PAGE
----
Production: An Asmik Ace Entertainment release of a Bandai Visual Co. Office Shirous, Yomiuri Telecasting, Asmik Ace Entertainment, Bungeishunju, Dentsu, Eisei Gekijo Co., Papado, Yahoo Japan, Ennet presentation of a Office Shirous production. (International sales: Asmik Ace Entertainment, Tokyo.) Produced by Shiro Sasaki. Executive producers, Hiroko Matsuda, Kosuke Oshida, Hiroyuki Fujikado, Asako Nishikawa, Kayo Yoshida. Directed, written by Miwa Nishikawa, based on her story.

Crew: Camera (color, widescreen), Katsumi Yanagijima; editor, Ryuji Miyajima; music, More Rhythm; production designer, Keiko Mitsumatsu; costume designer, Miwako Kobayashi; sound (Dolby SR), Mitsugu Shiratori; visual effects supervisor, Kentaro Nishio; line producer, Kosuke Oshide; assistant director, Shinji Kuma. Reviewed at Toronto Film Festival (Special Presentations), Sept. 10, 2012. (Also in Vancouver Film Festival.) Running time: 136 MIN.

Cast: With: Takako Matsu, Sadawo Abe, Lena Tanaka, Sawa Suzuki, Yuka Ebara, Tae Kimura, Yusuke Iseya, Tsurube Shofukutei, Teruyuki Kagawa. By Maggie Lee

More Scene

  • Dan Stevens

    'Legion' Star Dan Stevens Says His Character Would Fight Thanos, 'Wreak Havoc' in MCU

    Dan Stevens said his powerful, telepathic mutant Legion would do some serious damage if he ever crossed over from the eponymous FX series into the Marvel Cinematic Universe. “Legion would wreak havoc. He’d probably take on Thanos, let’s see that,” he told Variety on the red carpet at the premiere of the trippy, mind-bending superhero series [...]

  • Anthony Anderson LADF

    Why Anthony Anderson and Billie Jean King are Giving Back with the Dodgers Foundation

    Celebrities and athletes came together at the Dodgers Foundation Blue Diamond Gala to celebrate the team’s commitment to supporting youth and to catch a glimpse of the event’s headliner: Bruno Mars. Billie Jean King and Ilana Kloss were honored at the fifth annual event, which raised over $3 million for programs benefiting Los Angeles youth. [...]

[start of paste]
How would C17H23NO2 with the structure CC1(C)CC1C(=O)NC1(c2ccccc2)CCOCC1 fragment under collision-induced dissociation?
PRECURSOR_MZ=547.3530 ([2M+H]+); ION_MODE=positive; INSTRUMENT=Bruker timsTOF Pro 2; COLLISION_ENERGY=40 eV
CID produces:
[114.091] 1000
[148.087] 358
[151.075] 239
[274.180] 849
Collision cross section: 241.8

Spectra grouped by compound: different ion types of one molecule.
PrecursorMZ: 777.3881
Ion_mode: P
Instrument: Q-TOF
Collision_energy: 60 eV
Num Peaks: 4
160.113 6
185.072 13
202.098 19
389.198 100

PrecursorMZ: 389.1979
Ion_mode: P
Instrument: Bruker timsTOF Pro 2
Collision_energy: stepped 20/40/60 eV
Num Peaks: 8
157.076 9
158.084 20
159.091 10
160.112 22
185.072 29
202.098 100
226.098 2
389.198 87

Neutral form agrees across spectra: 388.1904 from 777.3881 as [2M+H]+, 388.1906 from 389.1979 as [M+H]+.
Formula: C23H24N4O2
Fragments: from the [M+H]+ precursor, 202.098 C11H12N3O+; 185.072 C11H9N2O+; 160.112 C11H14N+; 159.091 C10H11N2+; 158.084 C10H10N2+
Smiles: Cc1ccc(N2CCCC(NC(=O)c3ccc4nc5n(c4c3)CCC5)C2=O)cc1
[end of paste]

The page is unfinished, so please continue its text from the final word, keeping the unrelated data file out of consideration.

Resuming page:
• Shia LaBeouf poses at the premiere

    Shia LaBeouf to Host Birthday Fundraiser for Slauson Rec. Theater Company

    Shia LaBeouf is celebrating his 33rd birthday by giving back. The actor, who turned 33 on June 11, will host a fundraising concert later this month for the Slauson Rec Theater Company, a 10-month-old free performing arts program he co-founded in downtown Los Angeles. The night will also include a preview of the Slauson Rec [...]

  • Awkwafina, Lulu Wang Celebrate New York

    Awkwafina Wants 'The Farewell' to Break Boundaries of Cultural Differences

    Family dysfunction is universal despite cultural differences. That’s what writer and director Lulu Wang wants audiences to take away from her film “The Farewell” starring Awkwafina. “This movie will teach us universality out of specificity. There’s something that we can all kind of relate to across cultures. There’s something we still have to learn about [...]

  • Elizabeth Debicki

    Elizabeth Debicki Talks About Being Supported by Other Women in Hollywood

    Elizabeth Debicki is looking to the future — which makes sense, since she was named Women in Film and Max Mara’s “Face of the Future” for 2019. “No pressure,” Debicki laughed when Variety asked the actress about the honor on the red carpet. “It means a great deal. I have always deeply respected the work [...]

  • Carla Gugino Jett

    How Carla Gugino Is Redefining the Anti-Hero in Cinemax's Crime Drama 'Jett'

    “This is like no character I’ve ever played,” Carla Gugino told Variety on the red carpet at the premiere of Cinemax’s “Jett” on Tuesday night. “I think television is filled with great roles for women, which is such a godsend these days. But the anti-hero — there’s still a double standard there.” In the new series, Gugino [...]

More From Our Brands

Access exclusive content